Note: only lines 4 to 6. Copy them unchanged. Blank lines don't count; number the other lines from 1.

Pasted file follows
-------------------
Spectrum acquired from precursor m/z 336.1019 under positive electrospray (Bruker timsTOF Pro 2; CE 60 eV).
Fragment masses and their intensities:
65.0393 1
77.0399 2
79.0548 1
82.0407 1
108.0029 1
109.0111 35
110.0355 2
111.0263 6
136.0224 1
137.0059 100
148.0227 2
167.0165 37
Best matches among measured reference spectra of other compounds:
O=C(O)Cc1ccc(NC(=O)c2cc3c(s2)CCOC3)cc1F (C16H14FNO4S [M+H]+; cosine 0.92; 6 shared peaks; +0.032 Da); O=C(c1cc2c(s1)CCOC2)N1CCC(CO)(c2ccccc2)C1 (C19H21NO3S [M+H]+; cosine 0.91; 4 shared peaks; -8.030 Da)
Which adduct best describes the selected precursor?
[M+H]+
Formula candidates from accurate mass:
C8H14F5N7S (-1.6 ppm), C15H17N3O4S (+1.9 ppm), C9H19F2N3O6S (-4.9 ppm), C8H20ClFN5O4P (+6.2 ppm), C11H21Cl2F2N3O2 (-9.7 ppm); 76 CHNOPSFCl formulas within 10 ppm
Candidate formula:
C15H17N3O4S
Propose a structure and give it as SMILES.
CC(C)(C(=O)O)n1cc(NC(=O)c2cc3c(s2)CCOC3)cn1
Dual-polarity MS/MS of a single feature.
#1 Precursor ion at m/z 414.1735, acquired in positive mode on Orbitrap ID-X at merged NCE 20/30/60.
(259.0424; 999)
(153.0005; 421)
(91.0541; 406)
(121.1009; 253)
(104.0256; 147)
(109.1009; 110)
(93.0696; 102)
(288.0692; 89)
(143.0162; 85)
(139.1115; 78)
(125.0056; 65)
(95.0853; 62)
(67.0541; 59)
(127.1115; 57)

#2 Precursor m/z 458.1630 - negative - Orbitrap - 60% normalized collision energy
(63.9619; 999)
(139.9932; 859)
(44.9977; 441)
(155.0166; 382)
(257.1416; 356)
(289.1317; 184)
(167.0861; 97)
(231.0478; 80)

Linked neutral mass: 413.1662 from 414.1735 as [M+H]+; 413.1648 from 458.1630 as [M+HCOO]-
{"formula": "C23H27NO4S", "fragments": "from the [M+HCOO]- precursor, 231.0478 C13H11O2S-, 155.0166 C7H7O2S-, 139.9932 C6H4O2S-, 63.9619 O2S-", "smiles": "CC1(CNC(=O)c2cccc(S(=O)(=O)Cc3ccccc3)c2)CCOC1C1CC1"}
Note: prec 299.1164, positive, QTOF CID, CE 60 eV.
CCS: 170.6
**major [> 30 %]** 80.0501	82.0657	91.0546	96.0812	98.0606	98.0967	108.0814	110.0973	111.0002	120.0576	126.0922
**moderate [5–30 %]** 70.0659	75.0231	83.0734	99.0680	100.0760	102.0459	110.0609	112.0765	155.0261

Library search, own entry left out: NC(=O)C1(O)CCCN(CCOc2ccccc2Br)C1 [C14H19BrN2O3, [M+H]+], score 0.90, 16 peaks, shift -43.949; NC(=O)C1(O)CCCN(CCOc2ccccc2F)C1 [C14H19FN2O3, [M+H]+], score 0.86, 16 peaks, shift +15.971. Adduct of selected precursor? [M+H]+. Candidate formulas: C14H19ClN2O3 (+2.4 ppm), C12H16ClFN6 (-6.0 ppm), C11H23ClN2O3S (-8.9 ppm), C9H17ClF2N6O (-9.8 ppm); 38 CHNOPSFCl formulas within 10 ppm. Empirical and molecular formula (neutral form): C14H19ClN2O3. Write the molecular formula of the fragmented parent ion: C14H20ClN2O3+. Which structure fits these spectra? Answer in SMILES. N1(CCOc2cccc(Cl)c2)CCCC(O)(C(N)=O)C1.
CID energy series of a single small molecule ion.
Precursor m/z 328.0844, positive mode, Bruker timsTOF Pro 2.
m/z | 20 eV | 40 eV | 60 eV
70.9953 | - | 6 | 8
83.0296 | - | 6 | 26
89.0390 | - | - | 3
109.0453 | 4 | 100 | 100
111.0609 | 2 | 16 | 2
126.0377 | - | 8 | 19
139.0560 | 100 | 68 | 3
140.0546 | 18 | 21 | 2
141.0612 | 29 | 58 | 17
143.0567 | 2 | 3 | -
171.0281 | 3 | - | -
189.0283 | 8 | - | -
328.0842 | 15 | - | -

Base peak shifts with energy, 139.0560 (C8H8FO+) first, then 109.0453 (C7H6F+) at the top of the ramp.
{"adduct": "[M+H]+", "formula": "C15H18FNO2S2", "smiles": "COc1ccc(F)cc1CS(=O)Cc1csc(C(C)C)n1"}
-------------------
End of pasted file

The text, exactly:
77.0399 2
79.0548 1
82.0407 1